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KU School of Business maintains prestigious AACSB accreditation

Mon, 01/28/2013

LAWRENCE — The University of Kansas School of Business has maintained both the business school and the accounting accreditations by AACSB International, The Association to Advance Collegiate Schools of Business. Dean Neeli Bendapudi said the dual AACSB accreditation has been maintained following the recent five-year review, making KU one of only 178 institutions that hold both a school and an accounting program accreditation.

AACSB Accreditation is the hallmark of excellence in business and accounting education and has been earned by less than 5 percent of the world's business programs. Today, there are more than 650 business schools in 45 countries and territories that maintain AACSB Accreditation.

The school first attained AASCB accreditation in 1925, just a year after the university established the business school. Bendapudi said AACSB made special commendation of the school’s strengths, including an innovative freshman admissions program, a new honors program for undergraduates, commendable career services for undergraduates and MBAs, and a revamped and innovative MBA program.

AACSB accreditation reviewers commended the accounting area for its financial support to students in the form of scholarships and assistantships for undergraduate, Master of Accounting and doctoral students, as well as student participation in study abroad programs.

“We are extremely pleased to continue our affiliation with AACSB,” Bendapudi said.  “The faculty, students and staff have worked very hard, and we are pleased to be among the elite schools to offer this prestigious dual accreditation for both our school and our accounting area.”

“It takes a great deal of commitment and determination to earn and maintain AACSB accreditation,” said Robert Reid, executive vice president and chief accreditation officer of AACSB International. “Business schools must not only meet specific standards of excellence, but their deans, faculty and professional staff must make a commitment to ongoing continuous improvement to ensure that the institution will continue to deliver the highest quality of education to students.”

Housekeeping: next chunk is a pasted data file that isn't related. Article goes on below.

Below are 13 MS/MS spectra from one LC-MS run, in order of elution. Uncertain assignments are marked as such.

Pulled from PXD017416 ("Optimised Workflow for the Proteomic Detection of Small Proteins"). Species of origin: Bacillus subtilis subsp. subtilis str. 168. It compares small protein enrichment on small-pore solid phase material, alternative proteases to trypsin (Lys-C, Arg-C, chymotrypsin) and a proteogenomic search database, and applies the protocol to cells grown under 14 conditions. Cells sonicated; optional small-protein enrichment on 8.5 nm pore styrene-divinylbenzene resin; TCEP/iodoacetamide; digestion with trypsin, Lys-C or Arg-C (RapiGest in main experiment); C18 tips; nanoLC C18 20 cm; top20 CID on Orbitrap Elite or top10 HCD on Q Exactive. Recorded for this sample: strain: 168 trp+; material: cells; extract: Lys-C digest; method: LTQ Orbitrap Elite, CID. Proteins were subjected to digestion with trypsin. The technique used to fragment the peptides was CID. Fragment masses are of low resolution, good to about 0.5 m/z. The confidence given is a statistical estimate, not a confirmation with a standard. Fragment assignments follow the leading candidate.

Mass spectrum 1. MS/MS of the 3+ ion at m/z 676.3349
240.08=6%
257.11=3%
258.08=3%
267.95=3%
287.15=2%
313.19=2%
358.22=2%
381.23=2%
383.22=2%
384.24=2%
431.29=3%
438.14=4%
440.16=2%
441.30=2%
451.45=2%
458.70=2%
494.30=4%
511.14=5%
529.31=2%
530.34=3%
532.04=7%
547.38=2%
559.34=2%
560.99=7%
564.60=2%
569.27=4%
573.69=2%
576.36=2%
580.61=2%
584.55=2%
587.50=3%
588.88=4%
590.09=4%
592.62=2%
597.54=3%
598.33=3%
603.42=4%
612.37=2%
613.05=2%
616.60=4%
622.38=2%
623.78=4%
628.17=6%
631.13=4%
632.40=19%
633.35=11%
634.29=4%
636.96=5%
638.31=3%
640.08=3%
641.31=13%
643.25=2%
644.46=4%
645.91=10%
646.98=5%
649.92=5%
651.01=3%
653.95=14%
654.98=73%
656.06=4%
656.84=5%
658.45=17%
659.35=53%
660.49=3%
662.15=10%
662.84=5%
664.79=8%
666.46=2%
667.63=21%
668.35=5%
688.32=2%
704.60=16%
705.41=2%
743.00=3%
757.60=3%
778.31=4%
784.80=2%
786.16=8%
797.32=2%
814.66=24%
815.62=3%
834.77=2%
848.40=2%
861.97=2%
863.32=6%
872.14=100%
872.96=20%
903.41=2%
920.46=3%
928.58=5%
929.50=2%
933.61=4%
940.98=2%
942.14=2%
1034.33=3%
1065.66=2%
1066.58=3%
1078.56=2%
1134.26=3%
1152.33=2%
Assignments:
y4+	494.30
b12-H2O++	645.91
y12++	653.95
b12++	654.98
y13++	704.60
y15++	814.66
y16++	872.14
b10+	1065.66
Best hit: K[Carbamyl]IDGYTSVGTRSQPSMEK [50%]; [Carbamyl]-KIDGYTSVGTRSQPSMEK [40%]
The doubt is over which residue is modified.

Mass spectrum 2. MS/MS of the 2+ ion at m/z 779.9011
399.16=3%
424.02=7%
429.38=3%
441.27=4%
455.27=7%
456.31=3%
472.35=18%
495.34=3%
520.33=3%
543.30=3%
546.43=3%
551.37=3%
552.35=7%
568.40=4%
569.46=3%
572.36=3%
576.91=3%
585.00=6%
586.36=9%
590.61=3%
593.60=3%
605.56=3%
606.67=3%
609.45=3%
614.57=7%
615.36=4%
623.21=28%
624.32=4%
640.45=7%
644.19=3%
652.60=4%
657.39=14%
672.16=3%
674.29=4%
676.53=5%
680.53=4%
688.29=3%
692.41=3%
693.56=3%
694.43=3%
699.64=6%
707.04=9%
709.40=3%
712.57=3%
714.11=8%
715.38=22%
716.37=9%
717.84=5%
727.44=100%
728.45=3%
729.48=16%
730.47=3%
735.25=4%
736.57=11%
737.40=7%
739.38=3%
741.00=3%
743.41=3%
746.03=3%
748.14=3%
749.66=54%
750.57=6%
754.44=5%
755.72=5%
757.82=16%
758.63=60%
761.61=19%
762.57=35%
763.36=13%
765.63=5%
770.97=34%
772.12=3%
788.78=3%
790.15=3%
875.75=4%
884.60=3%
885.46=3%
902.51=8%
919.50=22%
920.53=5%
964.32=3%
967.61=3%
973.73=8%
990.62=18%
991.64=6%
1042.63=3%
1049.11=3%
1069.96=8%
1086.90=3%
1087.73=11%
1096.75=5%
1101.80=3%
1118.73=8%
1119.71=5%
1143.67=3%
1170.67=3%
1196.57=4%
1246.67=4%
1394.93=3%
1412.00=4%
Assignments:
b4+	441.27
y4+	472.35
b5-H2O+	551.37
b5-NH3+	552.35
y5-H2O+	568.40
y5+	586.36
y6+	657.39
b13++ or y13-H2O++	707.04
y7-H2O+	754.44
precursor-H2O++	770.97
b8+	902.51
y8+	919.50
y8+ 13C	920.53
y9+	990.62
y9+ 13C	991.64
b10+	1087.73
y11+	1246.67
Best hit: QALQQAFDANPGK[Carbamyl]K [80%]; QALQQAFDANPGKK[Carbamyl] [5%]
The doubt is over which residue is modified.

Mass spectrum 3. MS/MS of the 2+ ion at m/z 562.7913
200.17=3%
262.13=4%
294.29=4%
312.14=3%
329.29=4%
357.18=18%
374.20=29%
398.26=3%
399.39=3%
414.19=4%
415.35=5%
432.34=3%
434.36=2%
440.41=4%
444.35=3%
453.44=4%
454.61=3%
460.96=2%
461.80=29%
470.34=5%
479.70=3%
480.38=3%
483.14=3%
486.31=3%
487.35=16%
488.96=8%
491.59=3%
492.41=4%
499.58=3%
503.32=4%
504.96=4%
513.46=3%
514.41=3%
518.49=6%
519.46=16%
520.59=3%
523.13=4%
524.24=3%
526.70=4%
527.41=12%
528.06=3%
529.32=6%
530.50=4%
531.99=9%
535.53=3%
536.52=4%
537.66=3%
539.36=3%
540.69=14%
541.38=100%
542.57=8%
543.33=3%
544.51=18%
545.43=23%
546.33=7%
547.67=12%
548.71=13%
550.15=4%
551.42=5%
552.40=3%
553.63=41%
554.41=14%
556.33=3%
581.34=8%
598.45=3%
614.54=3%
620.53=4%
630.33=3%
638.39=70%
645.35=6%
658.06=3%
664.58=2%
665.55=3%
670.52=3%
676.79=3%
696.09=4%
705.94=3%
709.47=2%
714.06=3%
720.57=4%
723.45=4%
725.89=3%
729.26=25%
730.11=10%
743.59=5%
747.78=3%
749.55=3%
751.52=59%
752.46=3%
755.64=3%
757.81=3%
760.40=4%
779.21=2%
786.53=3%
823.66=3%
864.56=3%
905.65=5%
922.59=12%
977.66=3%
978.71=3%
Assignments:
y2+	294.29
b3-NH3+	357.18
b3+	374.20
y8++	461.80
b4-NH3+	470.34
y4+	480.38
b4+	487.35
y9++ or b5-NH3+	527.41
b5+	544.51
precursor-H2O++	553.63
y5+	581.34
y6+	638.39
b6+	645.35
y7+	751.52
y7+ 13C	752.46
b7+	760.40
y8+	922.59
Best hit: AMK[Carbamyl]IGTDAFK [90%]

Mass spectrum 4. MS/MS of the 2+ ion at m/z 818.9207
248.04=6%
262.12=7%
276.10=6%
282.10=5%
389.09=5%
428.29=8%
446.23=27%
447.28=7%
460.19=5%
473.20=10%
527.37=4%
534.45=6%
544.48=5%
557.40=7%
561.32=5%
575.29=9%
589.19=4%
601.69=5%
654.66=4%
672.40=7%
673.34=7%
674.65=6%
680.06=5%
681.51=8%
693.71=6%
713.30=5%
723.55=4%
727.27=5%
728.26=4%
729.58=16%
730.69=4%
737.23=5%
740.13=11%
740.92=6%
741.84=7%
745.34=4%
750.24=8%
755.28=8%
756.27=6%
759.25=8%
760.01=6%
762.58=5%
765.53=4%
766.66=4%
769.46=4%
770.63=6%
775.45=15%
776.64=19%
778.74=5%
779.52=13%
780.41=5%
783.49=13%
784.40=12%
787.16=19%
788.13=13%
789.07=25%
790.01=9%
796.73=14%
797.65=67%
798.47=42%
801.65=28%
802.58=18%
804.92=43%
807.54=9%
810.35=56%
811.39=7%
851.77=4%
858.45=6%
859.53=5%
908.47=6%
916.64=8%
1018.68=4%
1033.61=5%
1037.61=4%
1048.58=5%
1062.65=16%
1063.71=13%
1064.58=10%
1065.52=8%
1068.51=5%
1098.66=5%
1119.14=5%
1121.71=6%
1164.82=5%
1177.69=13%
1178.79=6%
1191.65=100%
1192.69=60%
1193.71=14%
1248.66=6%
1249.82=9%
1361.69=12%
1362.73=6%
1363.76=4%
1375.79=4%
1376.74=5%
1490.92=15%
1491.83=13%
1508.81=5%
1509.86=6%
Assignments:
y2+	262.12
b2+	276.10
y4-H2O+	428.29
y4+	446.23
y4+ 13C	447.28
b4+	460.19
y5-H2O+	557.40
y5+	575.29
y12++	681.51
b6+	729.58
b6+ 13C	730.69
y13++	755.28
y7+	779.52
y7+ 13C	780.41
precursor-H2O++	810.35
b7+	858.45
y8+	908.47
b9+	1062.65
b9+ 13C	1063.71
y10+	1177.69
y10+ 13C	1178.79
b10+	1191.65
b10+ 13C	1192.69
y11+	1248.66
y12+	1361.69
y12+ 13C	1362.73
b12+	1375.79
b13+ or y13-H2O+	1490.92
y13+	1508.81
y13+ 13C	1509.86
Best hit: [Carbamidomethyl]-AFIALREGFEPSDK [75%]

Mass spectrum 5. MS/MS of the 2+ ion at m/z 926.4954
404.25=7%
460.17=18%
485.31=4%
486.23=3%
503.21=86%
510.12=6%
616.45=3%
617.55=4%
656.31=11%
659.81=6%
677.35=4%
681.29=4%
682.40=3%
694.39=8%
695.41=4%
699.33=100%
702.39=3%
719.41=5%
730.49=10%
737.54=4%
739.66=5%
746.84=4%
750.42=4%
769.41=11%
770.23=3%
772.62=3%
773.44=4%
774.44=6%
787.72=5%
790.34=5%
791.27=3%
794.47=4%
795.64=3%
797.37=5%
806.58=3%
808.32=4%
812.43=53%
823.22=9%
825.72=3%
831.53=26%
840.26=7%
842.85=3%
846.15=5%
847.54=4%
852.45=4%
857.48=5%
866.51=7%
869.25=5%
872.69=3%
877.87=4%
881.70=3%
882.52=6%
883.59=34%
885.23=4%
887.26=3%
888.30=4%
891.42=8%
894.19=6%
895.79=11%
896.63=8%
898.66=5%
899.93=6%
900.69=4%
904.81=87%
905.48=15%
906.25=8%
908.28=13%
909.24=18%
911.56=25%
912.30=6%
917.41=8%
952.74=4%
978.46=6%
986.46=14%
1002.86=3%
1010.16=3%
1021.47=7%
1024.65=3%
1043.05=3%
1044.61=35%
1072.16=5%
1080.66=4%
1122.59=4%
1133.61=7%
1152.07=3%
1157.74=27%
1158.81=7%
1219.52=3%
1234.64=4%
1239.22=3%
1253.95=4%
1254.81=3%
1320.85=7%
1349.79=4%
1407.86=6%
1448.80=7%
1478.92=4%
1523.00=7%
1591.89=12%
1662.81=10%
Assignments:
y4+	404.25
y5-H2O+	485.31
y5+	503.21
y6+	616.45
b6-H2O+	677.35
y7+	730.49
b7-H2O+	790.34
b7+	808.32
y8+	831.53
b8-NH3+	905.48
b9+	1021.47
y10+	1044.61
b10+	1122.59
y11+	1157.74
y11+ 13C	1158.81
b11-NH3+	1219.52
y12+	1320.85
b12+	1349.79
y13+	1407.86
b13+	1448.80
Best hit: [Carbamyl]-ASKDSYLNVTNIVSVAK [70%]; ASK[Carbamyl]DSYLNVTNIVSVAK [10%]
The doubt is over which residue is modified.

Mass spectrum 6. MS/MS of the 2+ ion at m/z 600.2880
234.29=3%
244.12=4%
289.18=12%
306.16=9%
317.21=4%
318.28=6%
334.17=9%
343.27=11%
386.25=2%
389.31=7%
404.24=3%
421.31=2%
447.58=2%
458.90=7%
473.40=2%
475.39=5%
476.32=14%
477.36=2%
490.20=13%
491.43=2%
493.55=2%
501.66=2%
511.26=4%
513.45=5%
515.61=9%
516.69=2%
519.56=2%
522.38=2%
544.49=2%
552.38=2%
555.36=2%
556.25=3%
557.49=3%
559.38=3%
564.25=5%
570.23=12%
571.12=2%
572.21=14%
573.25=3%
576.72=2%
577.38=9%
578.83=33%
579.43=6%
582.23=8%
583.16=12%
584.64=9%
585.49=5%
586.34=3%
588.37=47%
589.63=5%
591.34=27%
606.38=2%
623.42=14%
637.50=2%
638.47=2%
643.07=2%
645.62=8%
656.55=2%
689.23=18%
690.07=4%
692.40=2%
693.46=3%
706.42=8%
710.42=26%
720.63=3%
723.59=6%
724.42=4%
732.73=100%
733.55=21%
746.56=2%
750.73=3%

To learn more about the University of Kansas School of Business, visit business.ku.edu. To learn more about AACSB International accreditation, visit the accreditation section of the AACSB International Web site at: http://www.aacsb.edu/accreditation/.

 



David Roediger’s award-winning research and writing has already transformed how historians view the growth of social freedoms in America though the intersection of race, class, ethnicity, and labor. Now Roediger, as KU’s first Foundation Distinguished Professor of History (http://bit.ly/1AbAqYw), will continue to break new ground in those fields as he works with KU’s departments of American Studies and History. Roediger likes to study historical flash points — where one particular change brings a cascade of wider cultural changes. His latest book, “Seizing Freedom, Slave Emancipation and Liberty for All,” makes the point that as slaves began freeing themselves across the South during the Civil War, their emancipation inspired and ignited other cultural movements for freedom — such as the women’s movement for suffrage and the labor movement for better working conditions and an eight-hour day. Understanding the individual stories of average people who wanted to make their lives better, including slaves or factory workers, are important to understanding the wider political movements and elections, Roediger said. “It's tempting to think that all the important political questions have been decided,” he said, “but actually people are constantly thinking about what freedom would mean for them.” Tags: #KUcommunities #CivilRights #History American Studies at KU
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Lauded race and class historian becomes KU Foundation Professor David Roediger’s award-winning research and writing has already transformed how historians view the growth of social freedoms in America though the intersection of race, class, ethnicity, and labor. Now Roediger, as KU’s first Foundation Distinguished Professor of History (http://bit.ly/1AbAqYw), will continue to break new ground in those fields as he leads KU’s departments of American Studies and History. Roediger likes to study historical flash points — where one particular change brings a cascade of wider cultural changes. His latest book, “Seizing Freedom, Slave Emancipation and Liberty for All,” makes the point that as slaves began freeing themselves across the South during the Civil War, their emancipation inspired and ignited other cultural movements for freedom — such as the women’s movement for suffrage and the labor movement for better working conditions and an eight-hour day. Understanding the individual stories of average people who wanted to make their lives better, including slaves or factory workers, is important to understanding the wider political movements and elections, Roediger said. “It's tempting to think that all the important political questions have been decided,” he said, “but actually people are constantly thinking about what freedom would mean for them.”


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